Yet, the resulting website can help you get a new job because you've demonstrated that you can work with the technologies, not just play around with them.

In most cases, you'll have a grateful organization and a reference to include with your job application. Plus, because it's pro bono, it's a good way to pick up the new skills and ready yourself for the next position while you're working at a job where you can't wait to hand in your resignation notice; it's not like your employer can complain about where you volunteer.

Don't be surprised if the volunteer gig leads directly to real work. Organization members just might say, "Hey, can you do a website for my company, too?" I wouldn't count on it, but those happy users may know someone and be happy to refer you or pass along your résumé. There's a reason people are always telling you that networking is a good way to find a new job.

This is important: Nobody has to mention that you weren't paid for this project. The new employer doesn't really care what your billable rate was; they just care that you can create a working site using those cool new technologies. If someone does mention that you did the work for free, it will be with expressions of "Oh how nice!" rather than "He did it for peanuts so clearly is desperate for work and will accept a low salary offer."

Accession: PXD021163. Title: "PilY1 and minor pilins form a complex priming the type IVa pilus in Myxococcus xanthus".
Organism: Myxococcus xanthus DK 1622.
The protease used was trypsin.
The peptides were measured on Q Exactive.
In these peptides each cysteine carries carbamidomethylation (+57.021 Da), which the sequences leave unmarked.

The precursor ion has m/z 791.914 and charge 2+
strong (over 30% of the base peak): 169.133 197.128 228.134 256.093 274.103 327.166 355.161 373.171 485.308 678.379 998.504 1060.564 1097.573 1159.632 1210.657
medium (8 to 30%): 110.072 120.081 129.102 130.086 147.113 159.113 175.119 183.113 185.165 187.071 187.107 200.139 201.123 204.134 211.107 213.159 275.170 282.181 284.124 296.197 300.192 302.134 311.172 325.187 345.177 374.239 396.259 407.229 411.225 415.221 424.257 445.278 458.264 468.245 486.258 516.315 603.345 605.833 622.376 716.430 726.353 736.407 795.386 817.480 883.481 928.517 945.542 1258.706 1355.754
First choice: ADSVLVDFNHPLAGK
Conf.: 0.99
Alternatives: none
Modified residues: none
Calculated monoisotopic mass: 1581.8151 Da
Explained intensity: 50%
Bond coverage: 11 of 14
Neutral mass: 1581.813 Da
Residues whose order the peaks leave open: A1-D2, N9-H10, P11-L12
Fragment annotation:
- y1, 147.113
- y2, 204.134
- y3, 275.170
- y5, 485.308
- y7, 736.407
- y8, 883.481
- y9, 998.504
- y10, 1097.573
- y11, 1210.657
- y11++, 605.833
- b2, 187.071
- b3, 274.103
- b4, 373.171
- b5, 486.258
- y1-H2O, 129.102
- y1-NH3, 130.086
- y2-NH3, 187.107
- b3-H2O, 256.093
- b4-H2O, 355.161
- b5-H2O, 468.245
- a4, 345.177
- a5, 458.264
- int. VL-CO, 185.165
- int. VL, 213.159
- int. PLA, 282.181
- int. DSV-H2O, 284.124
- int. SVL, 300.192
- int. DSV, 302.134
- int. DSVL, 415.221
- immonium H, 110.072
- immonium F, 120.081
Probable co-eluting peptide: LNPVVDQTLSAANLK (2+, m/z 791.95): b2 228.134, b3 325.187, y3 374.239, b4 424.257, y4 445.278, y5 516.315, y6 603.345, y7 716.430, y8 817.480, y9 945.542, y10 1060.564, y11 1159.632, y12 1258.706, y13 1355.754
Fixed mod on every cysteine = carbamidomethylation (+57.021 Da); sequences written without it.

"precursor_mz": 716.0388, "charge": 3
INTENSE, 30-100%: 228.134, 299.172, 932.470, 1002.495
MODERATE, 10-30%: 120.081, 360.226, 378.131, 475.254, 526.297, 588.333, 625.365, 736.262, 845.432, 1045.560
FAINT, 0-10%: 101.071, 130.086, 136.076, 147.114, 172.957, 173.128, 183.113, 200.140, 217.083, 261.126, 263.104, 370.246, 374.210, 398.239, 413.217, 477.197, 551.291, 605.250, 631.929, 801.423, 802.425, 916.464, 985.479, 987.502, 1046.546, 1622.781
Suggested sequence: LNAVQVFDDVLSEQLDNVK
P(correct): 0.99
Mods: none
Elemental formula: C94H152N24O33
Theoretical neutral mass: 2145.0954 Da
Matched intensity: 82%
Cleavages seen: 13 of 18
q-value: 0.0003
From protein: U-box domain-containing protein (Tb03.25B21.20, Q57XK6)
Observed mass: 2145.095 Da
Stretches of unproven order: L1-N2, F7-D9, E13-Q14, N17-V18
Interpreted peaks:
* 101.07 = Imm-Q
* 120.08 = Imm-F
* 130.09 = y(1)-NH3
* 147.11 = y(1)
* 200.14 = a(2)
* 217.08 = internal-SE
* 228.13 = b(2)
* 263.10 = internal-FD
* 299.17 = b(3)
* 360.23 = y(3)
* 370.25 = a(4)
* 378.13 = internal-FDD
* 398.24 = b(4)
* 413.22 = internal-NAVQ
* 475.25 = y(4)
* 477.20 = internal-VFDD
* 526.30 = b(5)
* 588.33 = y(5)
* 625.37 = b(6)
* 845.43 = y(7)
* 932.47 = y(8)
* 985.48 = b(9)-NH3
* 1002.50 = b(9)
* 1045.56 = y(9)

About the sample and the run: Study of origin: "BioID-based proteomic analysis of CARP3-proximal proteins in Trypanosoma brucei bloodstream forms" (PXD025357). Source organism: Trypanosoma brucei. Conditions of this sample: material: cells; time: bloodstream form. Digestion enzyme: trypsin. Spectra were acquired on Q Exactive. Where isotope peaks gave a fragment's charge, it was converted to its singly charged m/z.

Aside from the technology exercise, working with the community organization also lets you show off project management skills, as you'll interview the users to find out what they want, design the application, and so on. That can't look bad when you apply for a new job, even if it's not your primary goal here.